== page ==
I’ll be speaking at the Tourism Society symposium in Liverpool on 3rd June 2014. This event is looking at the relationship between tourism, culture and economic development and has some fantastic contributors. The symposium runs over two days and is being held in the Merseyside Maritime Museum – you have to book and you can do so by clicking this link.
Ixia , the public art think tank, have produced some great stuff on public art, and this event has the best name I’ve come across for an event in a long time. On top of all that, it’s free!
Below you will find a call for papers for the Travel, Tourism and Art Session at the Annual Conference of the Royal Geographical Society (with Institute of British Geographers) to be held in London 31st August- 2nd September 2011 which some of you might find of interest.
Travel, Tourism and Art
Convenors: Tijana Rakić ( Edinburgh Napier University, UK) and Jo-Anne Lester (University of Brighton, UK)
Sponsored by the Geography of Leisure and Tourism Research Group (GLTRG)
Art, in its many forms, has long played an important role in people’s imagination, experience and remembrance of places, cultures and travels as well as in their motivation to travel. Travel and tourism, on the other hand, have also inspired artists and artworks. These fascinating relationships between travel, tourism and art encompass a wide range of phenomena. Drawing on historical contexts these include some of the eighteenth and nineteenth century travellers’ journeys made in order to experience works of art along with their literary travel writing, poetry, drawing and painting while away from home. Conversely, present-day travel inspired by art as well as artworks produced by contemporary travellers is also of interest. With its chief focus being the role of art and artwork in imagining, experiencing, representing and remembering places, cultures and travel/tourism experiences as well as the role of art in motivating travel, this session aims to provide a space for a dialogue about the complex relationships between travel, tourism and art. We therefore welcome the submission of abstracts that address themes including, but not limited to:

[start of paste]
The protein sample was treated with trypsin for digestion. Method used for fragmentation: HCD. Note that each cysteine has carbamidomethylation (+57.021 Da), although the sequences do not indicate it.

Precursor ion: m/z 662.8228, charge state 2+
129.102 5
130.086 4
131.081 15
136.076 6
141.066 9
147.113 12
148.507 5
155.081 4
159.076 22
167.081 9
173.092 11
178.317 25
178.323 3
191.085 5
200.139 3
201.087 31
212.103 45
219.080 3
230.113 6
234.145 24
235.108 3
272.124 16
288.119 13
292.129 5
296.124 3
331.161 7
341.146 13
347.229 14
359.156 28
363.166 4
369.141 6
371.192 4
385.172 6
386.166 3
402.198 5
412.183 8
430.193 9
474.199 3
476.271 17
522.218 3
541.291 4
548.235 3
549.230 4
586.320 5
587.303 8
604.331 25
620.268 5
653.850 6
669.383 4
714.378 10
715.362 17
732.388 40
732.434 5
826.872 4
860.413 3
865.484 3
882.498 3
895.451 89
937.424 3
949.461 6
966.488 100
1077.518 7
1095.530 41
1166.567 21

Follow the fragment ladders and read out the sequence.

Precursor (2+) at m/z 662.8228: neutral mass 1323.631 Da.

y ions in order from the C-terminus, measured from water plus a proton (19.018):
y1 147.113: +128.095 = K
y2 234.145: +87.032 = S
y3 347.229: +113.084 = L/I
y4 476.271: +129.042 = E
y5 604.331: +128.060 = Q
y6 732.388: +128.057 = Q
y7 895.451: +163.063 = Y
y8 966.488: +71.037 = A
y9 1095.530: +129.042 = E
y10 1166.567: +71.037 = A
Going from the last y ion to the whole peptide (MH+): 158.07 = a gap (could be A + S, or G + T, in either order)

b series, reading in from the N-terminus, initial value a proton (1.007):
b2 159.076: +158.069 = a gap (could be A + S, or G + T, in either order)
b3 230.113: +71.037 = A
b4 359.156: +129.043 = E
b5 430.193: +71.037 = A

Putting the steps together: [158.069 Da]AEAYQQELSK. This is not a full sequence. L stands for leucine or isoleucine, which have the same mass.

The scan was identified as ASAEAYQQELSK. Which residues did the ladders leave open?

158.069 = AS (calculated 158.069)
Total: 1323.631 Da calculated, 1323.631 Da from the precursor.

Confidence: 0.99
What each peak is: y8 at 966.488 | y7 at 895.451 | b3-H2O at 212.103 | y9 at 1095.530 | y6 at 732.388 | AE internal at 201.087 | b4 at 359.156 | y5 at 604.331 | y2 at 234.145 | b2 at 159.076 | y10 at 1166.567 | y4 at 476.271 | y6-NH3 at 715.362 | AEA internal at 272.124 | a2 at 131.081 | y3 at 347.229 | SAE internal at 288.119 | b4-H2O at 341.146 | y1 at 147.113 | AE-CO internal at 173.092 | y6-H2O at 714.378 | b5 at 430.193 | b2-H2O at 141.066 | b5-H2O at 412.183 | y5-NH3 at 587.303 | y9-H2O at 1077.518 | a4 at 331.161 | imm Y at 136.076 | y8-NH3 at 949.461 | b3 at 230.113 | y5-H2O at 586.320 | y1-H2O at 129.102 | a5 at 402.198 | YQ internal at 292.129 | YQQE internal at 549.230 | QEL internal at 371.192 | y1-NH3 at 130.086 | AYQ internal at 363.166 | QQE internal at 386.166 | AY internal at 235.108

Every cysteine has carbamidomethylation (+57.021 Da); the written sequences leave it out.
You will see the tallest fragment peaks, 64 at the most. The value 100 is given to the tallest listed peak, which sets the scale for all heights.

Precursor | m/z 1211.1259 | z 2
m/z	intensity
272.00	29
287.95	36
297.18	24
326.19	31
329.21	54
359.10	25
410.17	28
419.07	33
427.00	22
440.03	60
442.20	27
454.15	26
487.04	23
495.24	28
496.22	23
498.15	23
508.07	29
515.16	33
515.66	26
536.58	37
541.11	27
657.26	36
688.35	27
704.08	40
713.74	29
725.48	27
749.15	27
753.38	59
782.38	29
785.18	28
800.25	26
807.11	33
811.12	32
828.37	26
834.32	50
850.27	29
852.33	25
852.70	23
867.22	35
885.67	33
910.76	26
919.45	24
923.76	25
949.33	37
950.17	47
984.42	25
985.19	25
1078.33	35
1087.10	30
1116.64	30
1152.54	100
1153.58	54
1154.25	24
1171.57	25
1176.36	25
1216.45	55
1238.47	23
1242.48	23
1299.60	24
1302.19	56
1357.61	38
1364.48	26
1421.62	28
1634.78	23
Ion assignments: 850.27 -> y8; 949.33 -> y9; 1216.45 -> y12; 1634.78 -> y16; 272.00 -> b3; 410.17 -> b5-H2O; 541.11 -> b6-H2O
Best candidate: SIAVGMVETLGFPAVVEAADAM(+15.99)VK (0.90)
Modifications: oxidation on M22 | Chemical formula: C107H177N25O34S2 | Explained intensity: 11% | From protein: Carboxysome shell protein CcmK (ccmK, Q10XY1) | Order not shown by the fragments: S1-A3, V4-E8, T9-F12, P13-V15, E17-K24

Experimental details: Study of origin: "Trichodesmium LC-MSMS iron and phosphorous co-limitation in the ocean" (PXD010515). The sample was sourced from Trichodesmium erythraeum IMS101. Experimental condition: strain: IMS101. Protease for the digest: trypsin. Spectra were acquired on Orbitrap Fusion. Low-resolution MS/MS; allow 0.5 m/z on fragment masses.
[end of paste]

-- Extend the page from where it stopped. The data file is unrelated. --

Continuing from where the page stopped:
- art and its role in motivating both historical and contemporary travel and tourism
- imagining, experiencing and/or remembering places through works of art
- the role of travel and tourism in inspiring artists and/or artworks produced by travellers
- representations of ‘touristic’ places, locals, travellers and tourists in artworks
Proposals for papers should be sent to the convenors in a form of a 250 word abstract by the 11th February 2011.
For more details and to submit an abstract, please contact the session convenors:
Edinburgh Napier University
University of Brighton
A few weeks ago I was lucky enough to be invited to the unveiling of a refurbished Romany vardo, or caravan, that had been restored and interpreted with the artist Martin Brockman. This was project was run by heritage matters as part of the HLF-funded ‘Kentish Culture Past and Present’ project. In these two pictures you can see how my daughter took up residence inside the caravan for the duration…
The vardo, which has been completely restored, has had wooden panels added to it depicting scenes of traditional Kent life carved by Martin Brockman and students from schools in Canterbury, Kent have been involved at all stages of the project.
This is the first project of its kind that I am aware of my home county of Kent in the UK. The history of Kent has always involved movements of people, whether they were part of highly mobile communities like the Romany, or the numerous temporary populations that have accompanied the hop-picking season, or the ebb and flow of seaside tourism. More recently, Kent has found itself to be a point of entry for migrants seeking admission to the UK.
I recommend exploring the Heritage Matters website and making use of some of the intriguing audio recordings you will find there, to get a glimpse into some of Kent’s hidden histories.
This is a link to a blog set up by two artists (I think?) who have taken it upon themselves to start travelling around the coast of the UK to try and “make some new seaside memories”. In doing so they are presenting images and text about their experiences, leaving an archive of touching, insightful and usually amusing journal entries along with some beautiful images of their travels. The latest post details a visit to Dungeness, home of the late Derek Jarman and a nuclear power station. I’ve clipped an image from their blog below…
The web’s best blog for ethical / sustainable fashion and design news has moved – you can now find Rachel Holland’s La Luminata blog here, definitely one to bookmark if you are interested in the quirkier and innovative end of the green marketplace.
Andy Miah’s new book, ‘Human Futures: Art in an Age of Uncertainty’, is being launched with a day long conference at F.A.C.T. in Liverpool on 30th October. “The book is a major, design-led publication, consisting of 25 Chapters by artists, bioethicists, sociologists, designers and philosophers. These are accompanied by 250+ images from leading artists and designers.”. You can find out more about the book and the launch by going to its website here